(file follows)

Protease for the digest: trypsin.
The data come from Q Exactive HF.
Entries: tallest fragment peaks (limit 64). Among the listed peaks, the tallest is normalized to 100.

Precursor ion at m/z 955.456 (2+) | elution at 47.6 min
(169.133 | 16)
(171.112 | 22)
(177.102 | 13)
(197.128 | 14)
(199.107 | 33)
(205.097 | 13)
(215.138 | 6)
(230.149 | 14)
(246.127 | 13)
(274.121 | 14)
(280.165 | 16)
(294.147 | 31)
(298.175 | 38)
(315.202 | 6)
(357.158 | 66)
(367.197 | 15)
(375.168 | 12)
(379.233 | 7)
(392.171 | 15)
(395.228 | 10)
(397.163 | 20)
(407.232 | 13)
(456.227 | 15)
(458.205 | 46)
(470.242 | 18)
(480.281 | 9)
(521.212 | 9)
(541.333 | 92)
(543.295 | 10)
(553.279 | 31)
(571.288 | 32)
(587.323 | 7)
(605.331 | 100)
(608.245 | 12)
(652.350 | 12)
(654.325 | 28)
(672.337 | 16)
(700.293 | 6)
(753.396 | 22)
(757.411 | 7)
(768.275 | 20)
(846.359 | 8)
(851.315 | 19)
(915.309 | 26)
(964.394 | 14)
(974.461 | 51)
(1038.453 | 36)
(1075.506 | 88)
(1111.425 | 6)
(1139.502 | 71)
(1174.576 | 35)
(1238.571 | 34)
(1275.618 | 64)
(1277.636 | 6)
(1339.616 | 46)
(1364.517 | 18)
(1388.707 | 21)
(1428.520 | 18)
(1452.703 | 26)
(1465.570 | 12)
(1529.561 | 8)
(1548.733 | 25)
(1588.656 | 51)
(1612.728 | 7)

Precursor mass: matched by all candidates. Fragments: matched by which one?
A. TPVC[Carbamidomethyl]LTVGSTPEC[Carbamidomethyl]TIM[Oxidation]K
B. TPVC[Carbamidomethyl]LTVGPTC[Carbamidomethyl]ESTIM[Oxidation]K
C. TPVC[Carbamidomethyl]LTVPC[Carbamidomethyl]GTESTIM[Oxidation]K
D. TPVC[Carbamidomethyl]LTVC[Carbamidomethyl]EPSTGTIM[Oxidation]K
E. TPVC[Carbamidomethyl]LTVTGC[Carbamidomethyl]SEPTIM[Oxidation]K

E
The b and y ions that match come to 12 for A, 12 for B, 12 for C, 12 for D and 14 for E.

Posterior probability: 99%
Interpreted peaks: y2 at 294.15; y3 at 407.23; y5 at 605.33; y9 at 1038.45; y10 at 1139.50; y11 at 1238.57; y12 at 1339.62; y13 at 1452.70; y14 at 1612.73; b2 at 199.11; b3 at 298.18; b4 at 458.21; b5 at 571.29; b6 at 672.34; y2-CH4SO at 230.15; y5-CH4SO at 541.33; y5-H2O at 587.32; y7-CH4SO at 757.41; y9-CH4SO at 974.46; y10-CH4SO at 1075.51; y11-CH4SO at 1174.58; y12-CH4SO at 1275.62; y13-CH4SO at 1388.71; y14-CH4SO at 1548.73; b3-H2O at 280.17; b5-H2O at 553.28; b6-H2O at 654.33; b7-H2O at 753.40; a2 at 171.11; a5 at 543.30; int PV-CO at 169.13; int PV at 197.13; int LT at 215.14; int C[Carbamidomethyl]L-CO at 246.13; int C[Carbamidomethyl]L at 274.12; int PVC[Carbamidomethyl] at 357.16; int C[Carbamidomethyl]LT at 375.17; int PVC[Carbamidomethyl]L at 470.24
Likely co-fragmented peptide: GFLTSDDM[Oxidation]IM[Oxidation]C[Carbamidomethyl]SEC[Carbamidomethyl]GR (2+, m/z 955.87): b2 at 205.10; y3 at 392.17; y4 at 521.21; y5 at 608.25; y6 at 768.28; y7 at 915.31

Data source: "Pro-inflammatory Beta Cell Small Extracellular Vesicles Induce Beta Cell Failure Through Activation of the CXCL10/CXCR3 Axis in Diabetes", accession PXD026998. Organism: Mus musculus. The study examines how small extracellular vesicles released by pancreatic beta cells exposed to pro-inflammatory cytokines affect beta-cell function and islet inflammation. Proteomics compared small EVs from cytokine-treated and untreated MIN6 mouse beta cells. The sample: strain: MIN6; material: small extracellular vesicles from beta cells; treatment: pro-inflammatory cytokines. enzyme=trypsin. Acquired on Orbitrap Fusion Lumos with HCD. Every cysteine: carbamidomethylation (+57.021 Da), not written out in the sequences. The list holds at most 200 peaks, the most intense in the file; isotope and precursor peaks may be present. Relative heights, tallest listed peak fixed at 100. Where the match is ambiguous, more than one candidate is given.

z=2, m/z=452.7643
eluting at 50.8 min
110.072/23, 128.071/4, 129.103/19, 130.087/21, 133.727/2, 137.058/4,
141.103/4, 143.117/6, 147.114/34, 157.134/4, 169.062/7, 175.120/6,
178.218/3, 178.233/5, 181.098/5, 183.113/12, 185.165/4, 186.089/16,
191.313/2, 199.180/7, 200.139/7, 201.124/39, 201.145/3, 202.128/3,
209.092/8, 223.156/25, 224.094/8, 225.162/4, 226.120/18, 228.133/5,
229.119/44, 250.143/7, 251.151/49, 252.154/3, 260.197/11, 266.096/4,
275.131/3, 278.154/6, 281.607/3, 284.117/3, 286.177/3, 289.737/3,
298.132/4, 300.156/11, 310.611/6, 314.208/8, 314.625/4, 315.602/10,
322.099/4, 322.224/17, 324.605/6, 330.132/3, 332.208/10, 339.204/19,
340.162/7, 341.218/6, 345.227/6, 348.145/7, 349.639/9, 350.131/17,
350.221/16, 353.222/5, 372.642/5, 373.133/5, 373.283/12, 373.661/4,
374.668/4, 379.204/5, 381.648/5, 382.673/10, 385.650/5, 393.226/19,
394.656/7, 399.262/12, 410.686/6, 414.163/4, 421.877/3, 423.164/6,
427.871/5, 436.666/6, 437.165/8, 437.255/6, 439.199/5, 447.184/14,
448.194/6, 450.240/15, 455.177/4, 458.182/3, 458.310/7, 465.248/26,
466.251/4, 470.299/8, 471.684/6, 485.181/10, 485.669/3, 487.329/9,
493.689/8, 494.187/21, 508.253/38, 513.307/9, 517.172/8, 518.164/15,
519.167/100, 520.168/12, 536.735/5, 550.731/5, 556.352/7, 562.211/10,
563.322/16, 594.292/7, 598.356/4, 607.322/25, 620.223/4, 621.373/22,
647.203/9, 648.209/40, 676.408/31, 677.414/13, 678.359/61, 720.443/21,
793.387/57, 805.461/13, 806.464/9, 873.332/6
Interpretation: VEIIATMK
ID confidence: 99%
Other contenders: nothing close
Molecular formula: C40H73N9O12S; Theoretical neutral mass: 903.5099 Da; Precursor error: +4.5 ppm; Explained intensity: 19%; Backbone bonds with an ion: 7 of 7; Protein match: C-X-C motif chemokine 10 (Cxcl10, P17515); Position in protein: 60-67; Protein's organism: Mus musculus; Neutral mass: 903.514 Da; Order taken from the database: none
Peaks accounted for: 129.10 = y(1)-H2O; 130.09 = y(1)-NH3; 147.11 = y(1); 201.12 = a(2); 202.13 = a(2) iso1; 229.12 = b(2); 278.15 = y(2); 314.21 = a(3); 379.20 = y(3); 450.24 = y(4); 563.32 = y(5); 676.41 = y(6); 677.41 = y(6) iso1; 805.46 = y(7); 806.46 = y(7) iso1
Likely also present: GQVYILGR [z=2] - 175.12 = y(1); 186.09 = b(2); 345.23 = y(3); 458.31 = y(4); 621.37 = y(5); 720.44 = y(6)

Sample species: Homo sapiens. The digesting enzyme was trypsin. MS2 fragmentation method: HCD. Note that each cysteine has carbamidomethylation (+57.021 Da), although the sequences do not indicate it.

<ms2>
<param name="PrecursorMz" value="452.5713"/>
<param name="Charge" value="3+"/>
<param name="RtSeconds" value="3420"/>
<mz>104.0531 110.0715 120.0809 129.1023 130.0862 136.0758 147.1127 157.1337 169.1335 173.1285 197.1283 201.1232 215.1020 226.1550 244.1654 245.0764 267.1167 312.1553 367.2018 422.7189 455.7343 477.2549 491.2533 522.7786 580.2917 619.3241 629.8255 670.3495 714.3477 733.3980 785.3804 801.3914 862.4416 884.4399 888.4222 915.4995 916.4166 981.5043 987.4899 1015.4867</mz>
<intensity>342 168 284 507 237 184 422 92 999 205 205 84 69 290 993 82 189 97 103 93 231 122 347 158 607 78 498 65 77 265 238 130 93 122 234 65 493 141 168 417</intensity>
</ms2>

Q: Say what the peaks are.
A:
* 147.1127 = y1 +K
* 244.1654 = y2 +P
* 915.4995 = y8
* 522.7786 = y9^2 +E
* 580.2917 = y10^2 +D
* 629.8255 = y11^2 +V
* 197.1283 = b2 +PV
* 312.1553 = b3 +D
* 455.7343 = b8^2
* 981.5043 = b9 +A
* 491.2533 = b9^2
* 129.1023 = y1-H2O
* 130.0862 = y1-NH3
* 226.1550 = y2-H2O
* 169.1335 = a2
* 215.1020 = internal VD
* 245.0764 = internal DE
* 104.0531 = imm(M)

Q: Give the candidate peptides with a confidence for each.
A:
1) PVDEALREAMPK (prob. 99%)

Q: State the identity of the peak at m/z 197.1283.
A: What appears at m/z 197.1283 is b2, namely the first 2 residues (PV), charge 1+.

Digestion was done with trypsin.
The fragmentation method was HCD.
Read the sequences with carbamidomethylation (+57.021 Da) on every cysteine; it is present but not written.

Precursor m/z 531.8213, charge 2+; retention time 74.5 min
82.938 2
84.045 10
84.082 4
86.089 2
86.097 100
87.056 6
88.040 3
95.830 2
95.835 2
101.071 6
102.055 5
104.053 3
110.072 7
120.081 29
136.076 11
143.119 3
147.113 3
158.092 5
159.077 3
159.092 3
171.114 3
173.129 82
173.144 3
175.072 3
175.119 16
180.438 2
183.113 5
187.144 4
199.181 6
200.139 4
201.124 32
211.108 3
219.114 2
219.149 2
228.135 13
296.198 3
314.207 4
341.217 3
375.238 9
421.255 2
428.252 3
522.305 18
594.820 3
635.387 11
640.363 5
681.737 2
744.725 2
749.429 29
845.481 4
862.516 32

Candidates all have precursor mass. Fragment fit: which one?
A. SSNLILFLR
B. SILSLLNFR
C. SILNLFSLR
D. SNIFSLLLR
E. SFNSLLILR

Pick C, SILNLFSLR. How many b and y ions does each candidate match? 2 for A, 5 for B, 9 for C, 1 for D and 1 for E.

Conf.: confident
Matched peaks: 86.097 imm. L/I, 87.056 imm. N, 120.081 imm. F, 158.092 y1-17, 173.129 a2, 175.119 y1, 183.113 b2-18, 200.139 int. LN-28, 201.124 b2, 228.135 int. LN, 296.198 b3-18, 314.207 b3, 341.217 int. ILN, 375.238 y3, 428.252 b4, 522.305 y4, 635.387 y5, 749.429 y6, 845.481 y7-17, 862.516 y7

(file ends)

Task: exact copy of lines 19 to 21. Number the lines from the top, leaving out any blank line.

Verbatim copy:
(357.158 | 66)
(367.197 | 15)
(375.168 | 12)